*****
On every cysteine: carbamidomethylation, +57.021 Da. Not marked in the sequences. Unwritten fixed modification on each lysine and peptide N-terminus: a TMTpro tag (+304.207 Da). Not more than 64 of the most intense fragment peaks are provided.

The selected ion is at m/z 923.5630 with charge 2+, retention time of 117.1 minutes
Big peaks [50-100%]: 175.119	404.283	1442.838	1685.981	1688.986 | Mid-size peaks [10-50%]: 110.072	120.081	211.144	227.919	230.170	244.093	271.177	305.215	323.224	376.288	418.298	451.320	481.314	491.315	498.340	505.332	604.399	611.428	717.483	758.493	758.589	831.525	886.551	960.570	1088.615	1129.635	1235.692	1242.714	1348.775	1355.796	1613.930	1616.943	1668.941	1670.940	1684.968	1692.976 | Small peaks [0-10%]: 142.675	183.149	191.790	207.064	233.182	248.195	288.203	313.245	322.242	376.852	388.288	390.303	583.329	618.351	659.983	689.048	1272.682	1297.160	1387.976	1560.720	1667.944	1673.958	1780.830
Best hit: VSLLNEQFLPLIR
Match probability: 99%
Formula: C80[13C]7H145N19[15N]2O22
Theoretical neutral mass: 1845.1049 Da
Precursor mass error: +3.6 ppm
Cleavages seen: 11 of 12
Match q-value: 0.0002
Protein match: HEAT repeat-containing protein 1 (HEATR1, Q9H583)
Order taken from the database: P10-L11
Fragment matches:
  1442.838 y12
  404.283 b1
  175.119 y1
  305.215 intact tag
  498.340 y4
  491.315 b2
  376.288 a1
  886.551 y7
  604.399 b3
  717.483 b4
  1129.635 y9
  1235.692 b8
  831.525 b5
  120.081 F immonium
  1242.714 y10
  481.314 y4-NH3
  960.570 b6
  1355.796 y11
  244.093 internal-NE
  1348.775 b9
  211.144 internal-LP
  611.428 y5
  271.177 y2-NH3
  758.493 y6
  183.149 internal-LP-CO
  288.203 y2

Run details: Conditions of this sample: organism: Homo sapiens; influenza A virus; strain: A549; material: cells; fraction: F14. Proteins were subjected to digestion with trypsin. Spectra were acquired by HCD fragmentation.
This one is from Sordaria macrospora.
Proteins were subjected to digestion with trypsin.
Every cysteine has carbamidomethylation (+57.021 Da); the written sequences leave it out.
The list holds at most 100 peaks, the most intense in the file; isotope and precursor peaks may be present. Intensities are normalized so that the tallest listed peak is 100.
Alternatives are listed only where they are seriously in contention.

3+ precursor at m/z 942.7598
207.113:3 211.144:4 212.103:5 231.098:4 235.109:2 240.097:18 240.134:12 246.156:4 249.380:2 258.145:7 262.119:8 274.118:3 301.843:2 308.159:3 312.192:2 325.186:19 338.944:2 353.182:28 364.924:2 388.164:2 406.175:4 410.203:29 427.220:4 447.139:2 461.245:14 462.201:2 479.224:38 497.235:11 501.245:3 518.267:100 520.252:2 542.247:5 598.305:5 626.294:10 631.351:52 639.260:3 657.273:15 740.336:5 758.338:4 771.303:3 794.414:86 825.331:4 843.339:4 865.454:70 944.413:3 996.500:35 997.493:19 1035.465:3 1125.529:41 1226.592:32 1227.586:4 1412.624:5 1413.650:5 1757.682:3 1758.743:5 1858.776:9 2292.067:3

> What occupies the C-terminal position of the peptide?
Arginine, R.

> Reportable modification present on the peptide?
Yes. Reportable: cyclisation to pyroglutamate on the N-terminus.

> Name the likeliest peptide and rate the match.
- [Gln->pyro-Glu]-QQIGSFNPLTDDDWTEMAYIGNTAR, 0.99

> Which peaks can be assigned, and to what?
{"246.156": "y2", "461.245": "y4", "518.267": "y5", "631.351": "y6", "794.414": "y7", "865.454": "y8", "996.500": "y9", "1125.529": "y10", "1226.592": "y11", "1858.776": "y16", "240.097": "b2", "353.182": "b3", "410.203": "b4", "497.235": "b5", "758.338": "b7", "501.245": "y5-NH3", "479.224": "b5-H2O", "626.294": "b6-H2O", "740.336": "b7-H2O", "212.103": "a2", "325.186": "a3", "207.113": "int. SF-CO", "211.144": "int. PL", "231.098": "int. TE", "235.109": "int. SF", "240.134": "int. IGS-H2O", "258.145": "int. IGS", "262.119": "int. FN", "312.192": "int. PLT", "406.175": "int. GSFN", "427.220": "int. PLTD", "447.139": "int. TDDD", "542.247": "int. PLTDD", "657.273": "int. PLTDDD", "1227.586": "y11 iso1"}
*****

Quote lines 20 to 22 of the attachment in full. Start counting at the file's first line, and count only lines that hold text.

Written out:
  376.288 a1
  886.551 y7
  604.399 b3